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The Establishment of the Medical Education System After Liberation — Focusing on the Lives and Opinions of Lee Yong-sul and Choi Myung-hak

  • Journal of Humanities, Seoul National University
  • 2017, 74(1), pp.215-245
  • DOI : 10.17326/jhsnu.74.1.201702.215
  • Publisher : Institute of Humanities, Seoul National University
  • Research Area : Humanities > Other Humanities
  • Received : December 12, 2016
  • Accepted : February 2, 2017
  • Published : February 28, 2017

SIHN KYUHWAN 1

1연세대학교

Accredited

ABSTRACT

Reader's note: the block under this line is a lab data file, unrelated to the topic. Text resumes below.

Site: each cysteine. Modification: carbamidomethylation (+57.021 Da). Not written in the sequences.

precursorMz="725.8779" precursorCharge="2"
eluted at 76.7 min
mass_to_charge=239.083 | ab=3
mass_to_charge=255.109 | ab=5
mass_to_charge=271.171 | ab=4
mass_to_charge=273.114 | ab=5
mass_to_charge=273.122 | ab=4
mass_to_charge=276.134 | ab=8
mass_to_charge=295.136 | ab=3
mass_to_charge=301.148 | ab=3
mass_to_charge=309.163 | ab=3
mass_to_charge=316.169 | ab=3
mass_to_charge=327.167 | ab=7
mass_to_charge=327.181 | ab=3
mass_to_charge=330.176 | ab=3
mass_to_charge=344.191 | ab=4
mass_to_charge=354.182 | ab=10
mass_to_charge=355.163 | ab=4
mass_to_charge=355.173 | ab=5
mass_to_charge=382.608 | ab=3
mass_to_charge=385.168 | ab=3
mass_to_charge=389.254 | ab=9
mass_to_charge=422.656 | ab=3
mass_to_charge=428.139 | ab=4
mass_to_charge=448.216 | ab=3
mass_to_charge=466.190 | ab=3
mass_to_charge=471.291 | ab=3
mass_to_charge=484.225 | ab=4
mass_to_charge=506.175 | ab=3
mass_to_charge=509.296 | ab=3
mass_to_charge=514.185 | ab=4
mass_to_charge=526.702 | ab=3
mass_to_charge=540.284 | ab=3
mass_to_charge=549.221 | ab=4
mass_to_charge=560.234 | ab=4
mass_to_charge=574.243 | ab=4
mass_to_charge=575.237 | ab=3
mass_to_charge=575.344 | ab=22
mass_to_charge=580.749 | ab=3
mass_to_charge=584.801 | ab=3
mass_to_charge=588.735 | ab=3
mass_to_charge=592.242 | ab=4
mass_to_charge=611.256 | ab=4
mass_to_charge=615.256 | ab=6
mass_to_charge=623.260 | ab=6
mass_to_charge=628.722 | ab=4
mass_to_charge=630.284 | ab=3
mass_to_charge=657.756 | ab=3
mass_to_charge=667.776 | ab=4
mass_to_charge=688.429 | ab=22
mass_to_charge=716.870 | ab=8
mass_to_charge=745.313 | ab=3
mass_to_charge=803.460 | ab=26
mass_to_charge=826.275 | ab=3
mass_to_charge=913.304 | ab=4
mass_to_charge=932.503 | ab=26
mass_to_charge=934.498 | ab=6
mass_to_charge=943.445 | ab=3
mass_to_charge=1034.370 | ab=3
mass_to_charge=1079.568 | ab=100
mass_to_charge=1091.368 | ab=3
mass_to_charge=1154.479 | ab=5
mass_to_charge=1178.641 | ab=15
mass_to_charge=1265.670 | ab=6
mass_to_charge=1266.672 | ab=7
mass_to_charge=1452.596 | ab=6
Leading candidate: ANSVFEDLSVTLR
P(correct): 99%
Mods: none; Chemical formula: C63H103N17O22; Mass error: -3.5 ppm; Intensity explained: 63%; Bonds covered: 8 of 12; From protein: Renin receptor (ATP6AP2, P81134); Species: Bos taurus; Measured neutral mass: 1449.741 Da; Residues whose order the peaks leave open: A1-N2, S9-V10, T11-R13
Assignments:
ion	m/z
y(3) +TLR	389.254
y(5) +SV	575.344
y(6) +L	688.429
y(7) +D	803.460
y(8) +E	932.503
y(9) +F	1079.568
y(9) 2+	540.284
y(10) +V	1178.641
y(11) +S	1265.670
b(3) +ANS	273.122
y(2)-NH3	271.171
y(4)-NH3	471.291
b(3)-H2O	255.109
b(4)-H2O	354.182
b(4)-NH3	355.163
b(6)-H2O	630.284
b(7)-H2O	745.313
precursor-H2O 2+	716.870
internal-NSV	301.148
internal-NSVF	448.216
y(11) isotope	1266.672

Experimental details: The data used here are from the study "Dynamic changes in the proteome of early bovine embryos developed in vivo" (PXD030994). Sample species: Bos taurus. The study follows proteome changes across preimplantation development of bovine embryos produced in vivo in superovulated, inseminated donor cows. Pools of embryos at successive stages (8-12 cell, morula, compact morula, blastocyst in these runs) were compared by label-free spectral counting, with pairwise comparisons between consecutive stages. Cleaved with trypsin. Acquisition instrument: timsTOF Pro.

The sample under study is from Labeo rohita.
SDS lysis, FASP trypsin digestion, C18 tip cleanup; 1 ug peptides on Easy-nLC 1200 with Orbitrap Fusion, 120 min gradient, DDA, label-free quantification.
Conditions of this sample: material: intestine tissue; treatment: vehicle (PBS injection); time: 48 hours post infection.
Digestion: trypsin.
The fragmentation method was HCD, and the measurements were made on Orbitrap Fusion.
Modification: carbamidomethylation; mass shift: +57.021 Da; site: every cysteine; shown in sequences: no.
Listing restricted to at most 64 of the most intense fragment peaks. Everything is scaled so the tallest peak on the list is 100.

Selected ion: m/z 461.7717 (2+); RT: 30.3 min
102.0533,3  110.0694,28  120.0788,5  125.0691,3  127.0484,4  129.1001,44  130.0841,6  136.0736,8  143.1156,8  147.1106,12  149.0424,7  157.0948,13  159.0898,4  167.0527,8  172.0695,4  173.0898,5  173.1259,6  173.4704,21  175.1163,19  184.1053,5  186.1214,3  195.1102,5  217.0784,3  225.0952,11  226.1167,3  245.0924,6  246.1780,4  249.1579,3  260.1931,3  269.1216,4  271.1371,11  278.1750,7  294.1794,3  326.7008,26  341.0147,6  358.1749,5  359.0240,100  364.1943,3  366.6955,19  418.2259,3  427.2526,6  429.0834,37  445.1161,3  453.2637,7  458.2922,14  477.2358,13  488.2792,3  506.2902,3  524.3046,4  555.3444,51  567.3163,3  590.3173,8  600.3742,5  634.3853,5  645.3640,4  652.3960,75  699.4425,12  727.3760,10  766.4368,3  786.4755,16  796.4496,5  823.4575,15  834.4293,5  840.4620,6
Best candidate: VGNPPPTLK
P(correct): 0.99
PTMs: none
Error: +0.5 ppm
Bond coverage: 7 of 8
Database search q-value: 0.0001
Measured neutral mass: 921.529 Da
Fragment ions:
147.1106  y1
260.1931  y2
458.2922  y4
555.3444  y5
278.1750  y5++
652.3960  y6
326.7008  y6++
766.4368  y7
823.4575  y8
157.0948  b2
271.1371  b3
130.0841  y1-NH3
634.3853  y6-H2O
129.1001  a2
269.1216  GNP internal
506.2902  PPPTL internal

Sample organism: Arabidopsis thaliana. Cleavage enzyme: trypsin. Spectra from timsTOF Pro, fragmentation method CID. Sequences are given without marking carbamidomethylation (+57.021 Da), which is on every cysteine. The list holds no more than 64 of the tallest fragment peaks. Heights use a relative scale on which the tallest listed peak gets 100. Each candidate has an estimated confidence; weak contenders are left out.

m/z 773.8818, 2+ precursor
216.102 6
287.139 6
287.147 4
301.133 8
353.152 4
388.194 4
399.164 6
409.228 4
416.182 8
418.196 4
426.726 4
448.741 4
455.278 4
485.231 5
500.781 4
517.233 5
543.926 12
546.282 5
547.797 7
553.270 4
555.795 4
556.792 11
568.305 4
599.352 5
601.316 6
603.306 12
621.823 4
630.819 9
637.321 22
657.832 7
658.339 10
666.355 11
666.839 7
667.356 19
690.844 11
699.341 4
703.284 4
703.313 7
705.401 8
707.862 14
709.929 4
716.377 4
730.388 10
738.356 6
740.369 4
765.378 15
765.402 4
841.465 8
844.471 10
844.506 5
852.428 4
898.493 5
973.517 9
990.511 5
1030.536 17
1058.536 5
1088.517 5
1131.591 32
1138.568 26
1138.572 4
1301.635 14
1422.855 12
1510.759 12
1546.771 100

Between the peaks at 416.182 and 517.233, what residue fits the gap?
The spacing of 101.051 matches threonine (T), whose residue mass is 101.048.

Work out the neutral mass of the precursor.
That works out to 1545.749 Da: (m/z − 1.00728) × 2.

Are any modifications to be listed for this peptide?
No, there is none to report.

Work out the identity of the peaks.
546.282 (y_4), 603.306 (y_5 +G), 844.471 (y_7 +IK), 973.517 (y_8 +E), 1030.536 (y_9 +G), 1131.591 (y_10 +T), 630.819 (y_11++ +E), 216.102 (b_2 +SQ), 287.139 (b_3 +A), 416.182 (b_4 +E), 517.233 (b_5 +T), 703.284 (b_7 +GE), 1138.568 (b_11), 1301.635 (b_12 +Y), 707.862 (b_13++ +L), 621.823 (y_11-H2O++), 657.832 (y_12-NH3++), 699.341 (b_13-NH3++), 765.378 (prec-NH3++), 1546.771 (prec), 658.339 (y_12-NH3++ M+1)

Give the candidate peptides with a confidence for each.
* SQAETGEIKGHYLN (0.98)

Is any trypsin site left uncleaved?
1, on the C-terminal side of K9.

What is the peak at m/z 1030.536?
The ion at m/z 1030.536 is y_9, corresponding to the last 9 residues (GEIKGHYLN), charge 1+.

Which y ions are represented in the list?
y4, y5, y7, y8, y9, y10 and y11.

Lee Yong-sul and Choi Myung-hak were born in Pyeongyang and Hamheung respectively, both of which were key starting points for the Presbyterian missionary movement in North Korea. They studied at a mission school, converted to Christianity, and were strongly influenced by missionary medicine. They were then both accepted at the Severance Union Medical College (SUMC) with medical missionary’s acquaintance. The activities of the Young Men’s Christian Association (YMCA) at SUMC had a profound influence on their daily lives and careers. The main objective of the YMCA was Christian mission through social enlightenment and the creation of voluntary activities for rural communities. Although it was not political organization, the YMCA did form a relationship with the March 1st Independence Movement. Consequently, as members of the YMCA, Lee Yong-sul and Choi Myung-hak participated in the March 1st Independence Movement in 1919. The Independence Movement was a turning point in their lives. Whereas Lee Yong-sul graduated from SUMC and went to Peking University Medical College to escape from being arrested, Choi Myung-hak studied at SUMC and Kyoto University after imprisonment. They became professors of SUMC in the 1930s, and took part in the mass education campaign for the health care of YMCA students at SUMC. They opened their clinic in Seoul and Hamheung respectively after resigning professors in the 1940s. However, after the liberation, they each took a different path in life. Lee Yong-sul became the president of the Korean Medical Association and a minister in the Department of Health and Welfare under the U.S. military government. He was a representative of right-wing groups and had adopted a leading role in health administration. After he resigned as minister, he took up the position of president of SUMC. As a director of health administration in Hamgyeong Namdo of North Korea, Choi Myung-hak made every effort to reconstruct health administration. He became the president of Hamheung Medical College and concentrated on the issue of medical education in North Korea. In this role, he had to deal with a serious shortage of talented professors and accept the control and censorship exerted by the North Korean government. They shared a similar view of medical commercialization and nationalization of the medical system, in very different circumstances. They disagreed with medical commercialization and were strongly committed to the nationalization of the medical system. However, their approach was different to that of the left wing’ nationalization of the medical system, which they adapted through progressive ways and means.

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